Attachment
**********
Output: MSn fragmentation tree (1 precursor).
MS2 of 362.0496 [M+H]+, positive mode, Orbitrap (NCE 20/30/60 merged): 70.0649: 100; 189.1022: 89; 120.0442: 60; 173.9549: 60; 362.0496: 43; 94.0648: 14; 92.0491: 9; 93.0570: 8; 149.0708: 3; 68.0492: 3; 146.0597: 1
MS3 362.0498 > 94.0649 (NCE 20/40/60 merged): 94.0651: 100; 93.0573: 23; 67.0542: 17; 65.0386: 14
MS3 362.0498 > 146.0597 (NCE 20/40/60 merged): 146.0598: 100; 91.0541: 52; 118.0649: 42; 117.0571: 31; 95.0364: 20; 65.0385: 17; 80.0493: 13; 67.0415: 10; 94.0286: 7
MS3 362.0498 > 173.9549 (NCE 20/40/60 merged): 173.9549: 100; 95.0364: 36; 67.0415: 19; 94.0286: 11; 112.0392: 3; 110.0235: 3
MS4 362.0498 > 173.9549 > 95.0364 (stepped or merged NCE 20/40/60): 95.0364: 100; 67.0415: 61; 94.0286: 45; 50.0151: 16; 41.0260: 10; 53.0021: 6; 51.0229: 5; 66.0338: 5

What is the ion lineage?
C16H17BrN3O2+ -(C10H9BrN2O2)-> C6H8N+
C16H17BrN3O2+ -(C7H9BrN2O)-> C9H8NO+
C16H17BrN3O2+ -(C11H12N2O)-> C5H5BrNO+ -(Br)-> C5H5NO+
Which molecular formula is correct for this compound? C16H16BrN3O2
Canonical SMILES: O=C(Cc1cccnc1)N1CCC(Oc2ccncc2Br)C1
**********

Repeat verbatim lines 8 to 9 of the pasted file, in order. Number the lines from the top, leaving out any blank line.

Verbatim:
C16H17BrN3O2+ -(C10H9BrN2O2)-> C6H8N+
C16H17BrN3O2+ -(C7H9BrN2O)-> C9H8NO+